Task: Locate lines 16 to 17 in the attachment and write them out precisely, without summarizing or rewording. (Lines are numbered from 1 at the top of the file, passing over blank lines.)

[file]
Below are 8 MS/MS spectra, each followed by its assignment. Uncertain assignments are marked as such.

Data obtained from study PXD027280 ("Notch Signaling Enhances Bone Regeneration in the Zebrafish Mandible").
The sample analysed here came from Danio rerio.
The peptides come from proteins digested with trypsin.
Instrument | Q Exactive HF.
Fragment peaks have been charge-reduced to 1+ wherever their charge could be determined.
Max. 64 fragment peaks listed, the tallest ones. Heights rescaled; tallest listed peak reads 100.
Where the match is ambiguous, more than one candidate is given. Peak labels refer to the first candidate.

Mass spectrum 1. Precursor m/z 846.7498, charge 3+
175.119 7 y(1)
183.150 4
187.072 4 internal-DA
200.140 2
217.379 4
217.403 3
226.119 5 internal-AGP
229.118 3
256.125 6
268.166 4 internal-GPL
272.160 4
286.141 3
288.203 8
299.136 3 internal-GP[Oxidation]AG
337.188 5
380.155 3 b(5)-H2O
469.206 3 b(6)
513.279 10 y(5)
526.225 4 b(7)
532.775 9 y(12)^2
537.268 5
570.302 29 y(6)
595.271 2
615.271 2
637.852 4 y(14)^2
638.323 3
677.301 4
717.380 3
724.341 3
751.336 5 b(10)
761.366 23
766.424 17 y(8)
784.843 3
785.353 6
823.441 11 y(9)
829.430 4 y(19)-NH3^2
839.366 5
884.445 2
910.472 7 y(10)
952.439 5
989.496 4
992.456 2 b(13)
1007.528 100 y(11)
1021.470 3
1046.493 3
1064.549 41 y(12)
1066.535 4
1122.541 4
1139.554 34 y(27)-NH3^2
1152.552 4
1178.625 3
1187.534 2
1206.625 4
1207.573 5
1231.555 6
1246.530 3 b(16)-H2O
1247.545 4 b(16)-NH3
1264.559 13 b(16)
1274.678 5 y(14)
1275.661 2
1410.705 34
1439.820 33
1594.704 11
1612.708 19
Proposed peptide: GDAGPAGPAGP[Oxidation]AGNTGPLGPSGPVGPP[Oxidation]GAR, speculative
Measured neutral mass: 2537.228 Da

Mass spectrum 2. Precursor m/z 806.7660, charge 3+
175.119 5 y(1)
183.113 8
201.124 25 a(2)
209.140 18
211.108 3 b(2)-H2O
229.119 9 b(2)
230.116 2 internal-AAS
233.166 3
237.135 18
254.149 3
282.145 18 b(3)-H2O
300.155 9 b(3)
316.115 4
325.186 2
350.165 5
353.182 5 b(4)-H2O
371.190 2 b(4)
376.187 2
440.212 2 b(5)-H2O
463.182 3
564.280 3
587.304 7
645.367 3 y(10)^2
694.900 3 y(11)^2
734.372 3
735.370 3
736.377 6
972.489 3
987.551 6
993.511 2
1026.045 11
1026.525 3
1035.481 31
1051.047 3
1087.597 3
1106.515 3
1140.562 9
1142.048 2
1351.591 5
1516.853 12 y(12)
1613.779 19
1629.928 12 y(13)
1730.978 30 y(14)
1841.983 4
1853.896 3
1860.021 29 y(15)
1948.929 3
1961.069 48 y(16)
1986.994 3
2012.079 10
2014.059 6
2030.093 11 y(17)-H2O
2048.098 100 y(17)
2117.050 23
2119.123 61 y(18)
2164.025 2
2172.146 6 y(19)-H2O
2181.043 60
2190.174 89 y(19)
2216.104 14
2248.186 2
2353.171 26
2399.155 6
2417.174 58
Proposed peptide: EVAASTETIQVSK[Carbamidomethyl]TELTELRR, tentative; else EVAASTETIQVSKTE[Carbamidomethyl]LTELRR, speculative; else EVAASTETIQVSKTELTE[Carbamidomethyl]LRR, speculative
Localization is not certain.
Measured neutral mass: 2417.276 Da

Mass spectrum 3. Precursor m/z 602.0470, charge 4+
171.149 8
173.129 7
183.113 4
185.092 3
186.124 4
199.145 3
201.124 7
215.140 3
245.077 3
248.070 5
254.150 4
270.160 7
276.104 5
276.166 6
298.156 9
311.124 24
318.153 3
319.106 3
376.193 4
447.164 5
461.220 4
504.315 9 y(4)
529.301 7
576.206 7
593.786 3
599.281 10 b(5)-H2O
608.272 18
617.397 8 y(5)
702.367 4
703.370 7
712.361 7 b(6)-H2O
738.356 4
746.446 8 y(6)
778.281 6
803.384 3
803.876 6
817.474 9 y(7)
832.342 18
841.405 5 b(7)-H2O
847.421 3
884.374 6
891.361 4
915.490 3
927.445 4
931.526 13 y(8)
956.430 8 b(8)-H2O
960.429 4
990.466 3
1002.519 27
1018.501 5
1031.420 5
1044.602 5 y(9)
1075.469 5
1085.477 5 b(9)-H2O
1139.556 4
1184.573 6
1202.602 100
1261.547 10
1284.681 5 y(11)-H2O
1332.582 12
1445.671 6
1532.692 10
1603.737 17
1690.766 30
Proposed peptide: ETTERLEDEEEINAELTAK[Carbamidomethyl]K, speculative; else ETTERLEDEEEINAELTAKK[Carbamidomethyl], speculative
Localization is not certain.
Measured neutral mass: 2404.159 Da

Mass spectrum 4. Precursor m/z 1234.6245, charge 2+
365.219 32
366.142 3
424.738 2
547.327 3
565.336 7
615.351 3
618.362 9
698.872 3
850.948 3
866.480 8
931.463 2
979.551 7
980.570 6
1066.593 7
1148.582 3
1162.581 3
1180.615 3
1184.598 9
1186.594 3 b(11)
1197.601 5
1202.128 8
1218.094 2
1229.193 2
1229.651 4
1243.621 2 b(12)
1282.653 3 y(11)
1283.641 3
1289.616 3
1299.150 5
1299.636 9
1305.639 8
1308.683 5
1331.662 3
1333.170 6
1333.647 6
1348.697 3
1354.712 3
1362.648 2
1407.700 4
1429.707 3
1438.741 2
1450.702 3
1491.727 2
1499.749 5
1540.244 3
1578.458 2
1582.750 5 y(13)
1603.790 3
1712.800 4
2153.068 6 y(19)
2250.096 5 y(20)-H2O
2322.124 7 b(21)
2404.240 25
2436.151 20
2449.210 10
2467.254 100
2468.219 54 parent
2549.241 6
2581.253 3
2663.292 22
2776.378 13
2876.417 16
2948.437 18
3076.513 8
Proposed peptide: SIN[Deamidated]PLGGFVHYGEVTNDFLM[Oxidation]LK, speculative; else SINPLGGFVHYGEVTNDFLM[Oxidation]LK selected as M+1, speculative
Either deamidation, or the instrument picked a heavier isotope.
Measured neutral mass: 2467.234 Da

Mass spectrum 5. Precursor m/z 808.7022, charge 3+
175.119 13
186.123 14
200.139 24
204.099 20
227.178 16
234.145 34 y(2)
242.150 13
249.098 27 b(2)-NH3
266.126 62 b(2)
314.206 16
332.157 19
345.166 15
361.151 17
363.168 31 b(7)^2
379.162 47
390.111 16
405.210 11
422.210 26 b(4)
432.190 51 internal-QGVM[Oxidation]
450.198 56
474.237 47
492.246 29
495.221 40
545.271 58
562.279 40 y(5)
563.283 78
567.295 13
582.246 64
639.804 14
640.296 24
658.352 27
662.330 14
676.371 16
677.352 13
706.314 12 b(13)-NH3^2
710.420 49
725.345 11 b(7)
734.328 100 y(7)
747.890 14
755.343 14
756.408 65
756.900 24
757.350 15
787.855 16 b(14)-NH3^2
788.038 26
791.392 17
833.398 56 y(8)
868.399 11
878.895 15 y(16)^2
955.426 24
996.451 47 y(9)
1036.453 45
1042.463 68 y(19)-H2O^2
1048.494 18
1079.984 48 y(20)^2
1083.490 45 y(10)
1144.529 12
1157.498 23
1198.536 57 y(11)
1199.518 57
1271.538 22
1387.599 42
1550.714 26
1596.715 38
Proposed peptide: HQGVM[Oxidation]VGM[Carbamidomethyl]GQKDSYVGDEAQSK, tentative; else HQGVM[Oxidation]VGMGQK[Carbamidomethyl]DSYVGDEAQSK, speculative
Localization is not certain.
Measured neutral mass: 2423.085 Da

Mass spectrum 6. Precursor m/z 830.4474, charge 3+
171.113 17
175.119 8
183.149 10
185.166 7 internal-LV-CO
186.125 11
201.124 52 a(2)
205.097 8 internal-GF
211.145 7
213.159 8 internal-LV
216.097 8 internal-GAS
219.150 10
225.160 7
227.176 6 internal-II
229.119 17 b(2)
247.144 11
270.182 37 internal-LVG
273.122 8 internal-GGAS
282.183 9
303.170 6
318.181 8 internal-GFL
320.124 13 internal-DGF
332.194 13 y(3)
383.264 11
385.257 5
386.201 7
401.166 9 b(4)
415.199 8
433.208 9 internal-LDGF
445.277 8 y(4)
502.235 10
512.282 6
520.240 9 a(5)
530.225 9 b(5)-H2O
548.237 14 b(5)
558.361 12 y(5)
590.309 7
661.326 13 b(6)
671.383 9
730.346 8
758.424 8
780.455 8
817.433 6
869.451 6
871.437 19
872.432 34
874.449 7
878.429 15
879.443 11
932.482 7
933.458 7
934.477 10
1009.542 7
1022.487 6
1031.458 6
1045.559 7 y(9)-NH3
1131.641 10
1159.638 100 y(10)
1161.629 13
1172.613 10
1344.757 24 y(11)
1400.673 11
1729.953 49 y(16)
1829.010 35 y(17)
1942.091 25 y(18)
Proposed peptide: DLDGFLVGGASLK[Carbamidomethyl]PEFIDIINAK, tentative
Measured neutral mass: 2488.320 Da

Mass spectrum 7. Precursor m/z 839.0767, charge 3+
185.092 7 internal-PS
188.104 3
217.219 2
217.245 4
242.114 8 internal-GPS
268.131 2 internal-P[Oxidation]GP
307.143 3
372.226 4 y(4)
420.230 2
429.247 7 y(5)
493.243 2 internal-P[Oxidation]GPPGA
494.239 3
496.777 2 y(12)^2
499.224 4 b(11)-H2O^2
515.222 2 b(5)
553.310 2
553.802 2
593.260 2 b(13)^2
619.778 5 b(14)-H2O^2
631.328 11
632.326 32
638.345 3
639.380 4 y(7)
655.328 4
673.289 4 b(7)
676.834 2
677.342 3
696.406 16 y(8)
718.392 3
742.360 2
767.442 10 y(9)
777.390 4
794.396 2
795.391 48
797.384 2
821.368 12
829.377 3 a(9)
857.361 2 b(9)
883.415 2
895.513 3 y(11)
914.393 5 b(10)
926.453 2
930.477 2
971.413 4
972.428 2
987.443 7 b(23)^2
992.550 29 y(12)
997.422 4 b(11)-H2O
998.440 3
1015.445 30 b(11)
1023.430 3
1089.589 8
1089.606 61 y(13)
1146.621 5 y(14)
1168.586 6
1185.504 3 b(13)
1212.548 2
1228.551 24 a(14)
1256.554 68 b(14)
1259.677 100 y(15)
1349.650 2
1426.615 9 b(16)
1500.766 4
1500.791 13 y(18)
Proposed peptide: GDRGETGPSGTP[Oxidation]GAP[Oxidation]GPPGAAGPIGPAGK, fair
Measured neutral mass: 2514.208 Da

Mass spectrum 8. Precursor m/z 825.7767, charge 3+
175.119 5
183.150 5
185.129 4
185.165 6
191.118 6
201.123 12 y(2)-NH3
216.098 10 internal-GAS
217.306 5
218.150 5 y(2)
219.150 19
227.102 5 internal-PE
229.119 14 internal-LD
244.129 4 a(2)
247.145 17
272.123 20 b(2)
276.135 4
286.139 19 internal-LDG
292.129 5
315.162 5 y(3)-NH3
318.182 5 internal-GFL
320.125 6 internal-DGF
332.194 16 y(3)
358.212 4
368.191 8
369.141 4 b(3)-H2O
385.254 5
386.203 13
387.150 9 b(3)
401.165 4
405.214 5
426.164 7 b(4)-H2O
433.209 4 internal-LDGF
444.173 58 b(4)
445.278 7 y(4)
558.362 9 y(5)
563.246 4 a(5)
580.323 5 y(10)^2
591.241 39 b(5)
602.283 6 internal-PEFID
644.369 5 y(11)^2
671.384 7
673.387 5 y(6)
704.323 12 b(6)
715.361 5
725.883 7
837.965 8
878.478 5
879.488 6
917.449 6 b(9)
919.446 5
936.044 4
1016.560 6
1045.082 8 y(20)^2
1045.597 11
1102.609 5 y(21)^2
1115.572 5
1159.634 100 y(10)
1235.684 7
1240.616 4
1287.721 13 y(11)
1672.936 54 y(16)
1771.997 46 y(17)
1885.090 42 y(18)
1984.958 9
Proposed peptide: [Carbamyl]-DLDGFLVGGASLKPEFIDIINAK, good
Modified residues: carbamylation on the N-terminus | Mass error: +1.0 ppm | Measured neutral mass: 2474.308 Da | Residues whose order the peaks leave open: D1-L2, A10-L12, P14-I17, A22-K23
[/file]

226.119 5 internal-AGP
229.118 3